I think of a family that sold everything and moved overseas to encounter debilitating illness; they moved back to the US, recovered, and continued serving. Or someone whose spouse went to seminary then deserted the family and the faith; the remaining parent trusts God, avoids bitterness, raises the kids in the nurture and instruction of the Lord.

  2. Reading and studying the Scriptures, with the aim of applying them to my life. (1 Thessalonians 2:13 says that the word of God's message performs its work in us.) Sometimes this means developing an "obvious" application from a verse like "Husbands, love your wives, just as Christ loved the church and gave himself up for her" (Ephesians 5:25).

    But it can also mean taking an insight and changing the way I think -- I read in Ephesians 4:29, "Do not let any unwholesome talk come out of your mouth..." and looked up the word translated "unwholesome" (what does that mean, anyway?). As it turns out, this word connotes speech that is intrinsically rotten, as distinct from something innocent but easily misunderstood. When I learned this, it hit me that some of my speech really was unwholesome, and I had to think about why it was that way.

  3. Taking a step of obedience, even if we don't always feel like it. This is sometimes called "acting «as if»." There's classic advice for husbands who don't feel in love any more: act as if you were. Ephesians 5 doesn't command a certain kind of feeling; it commands a husband to act in a loving manner toward his wife, to give her a high position on his list of priorities, to sacrifice himself for her. If a husband doesn't feel that way, that's OK! He doesn't have to feel that way; he just has to do it. And the good news is that by doing those things -- going out of his way to bless her, behaving affectionately toward her, really attending to her needs, those deeds become more pleasant to the husband; the feelings will sometimes follow.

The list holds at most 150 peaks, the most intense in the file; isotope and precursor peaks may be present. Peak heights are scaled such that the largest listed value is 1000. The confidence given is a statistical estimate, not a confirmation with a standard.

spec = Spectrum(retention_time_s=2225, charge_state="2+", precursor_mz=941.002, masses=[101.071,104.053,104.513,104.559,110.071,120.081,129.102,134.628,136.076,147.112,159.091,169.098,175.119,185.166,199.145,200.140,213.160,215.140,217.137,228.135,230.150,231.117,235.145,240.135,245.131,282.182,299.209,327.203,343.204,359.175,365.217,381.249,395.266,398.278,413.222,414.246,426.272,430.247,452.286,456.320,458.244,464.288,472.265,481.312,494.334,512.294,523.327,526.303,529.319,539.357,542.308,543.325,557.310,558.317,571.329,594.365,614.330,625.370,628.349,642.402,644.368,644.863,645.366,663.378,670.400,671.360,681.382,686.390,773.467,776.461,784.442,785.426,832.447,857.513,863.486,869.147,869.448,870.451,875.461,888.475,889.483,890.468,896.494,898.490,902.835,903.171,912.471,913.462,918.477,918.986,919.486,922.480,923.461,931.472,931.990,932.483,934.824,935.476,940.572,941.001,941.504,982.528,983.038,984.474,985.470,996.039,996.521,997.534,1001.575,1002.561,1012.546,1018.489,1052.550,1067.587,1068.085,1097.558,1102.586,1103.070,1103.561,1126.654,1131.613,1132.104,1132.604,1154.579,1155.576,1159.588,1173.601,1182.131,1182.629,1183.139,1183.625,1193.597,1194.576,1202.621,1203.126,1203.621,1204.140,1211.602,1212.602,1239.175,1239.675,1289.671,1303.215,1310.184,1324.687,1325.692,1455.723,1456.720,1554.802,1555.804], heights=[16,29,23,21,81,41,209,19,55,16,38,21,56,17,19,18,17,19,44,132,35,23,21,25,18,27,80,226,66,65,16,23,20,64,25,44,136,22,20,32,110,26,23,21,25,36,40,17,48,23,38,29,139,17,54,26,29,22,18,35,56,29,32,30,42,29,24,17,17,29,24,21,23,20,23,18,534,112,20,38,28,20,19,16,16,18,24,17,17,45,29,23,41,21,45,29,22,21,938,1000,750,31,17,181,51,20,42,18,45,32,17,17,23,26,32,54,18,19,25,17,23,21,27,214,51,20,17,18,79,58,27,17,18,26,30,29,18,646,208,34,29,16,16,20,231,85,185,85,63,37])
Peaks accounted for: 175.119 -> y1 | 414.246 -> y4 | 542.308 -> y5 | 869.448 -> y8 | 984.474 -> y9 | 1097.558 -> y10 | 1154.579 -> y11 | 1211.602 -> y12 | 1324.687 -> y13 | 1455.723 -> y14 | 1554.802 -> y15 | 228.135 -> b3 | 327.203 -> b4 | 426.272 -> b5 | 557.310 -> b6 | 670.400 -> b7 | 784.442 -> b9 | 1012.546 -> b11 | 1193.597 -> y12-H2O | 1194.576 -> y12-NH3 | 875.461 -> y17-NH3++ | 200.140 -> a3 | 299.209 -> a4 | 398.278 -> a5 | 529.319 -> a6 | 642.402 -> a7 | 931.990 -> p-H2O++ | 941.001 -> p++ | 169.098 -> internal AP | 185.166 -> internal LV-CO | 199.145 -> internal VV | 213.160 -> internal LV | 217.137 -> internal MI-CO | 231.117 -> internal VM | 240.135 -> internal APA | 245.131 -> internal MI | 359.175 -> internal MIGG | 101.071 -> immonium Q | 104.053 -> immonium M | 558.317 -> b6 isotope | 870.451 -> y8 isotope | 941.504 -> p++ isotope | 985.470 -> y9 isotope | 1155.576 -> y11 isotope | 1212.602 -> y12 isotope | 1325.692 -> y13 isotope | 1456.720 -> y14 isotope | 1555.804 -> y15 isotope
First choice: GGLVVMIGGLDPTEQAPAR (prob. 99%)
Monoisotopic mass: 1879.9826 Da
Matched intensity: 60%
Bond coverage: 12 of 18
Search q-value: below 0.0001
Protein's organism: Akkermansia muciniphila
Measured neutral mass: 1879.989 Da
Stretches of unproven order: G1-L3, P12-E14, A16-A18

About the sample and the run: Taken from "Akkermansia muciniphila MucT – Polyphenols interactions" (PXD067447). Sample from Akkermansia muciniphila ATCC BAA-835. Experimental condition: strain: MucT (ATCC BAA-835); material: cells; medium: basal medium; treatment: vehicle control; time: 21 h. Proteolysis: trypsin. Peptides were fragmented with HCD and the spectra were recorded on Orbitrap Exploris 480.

NOTE: While this may be good and important for husbands, there's a danger in applying this advice inappropriately, as one may become a hypocrite -- if I act for example as though I'm more committed to a task or cause or organization than I actually am.

    If there is a command from God (as there is for husbands to love their wives) we should obey it in faith; if there's a promise from God (such as one finds in John 3:16 or John 5:24), then we should apply our faith to it, and acting «as if» may be appropriate. If I'm not sure I have the faith for it, but I'm willing to take a step of obedience, that's great.

    But absent a promise or a command of the Lord, acting «as if» may bring trouble.

    It's important when trying to do this that we have a correct understanding of what the Scriptures (and thus the Lord) are telling us what to do. If we look at James 1:2, "Count it all joy when you meet various trials" and we think it means we ought to deny our honest feelings or turn a blind eye toward our own limitations (see under "Confession" below), we're also headed for trouble.

    We can do this with steps of faith, whether we're just starting out or have been following Jesus for some time. A classic piece of advice, if one isn't sure about Jesus, is to act as if we believe him. If we know a little about how Jesus wants us to approach life, we can "pretend" that we think it's a good idea. In other words, do it! If we're not sure Jesus is listening but we'd like to believe it, then go ahead and call out to him when we want guidance or mercy or whatever. And so on. When I take a step in the direction I know God wants me to go, he'll show up for me.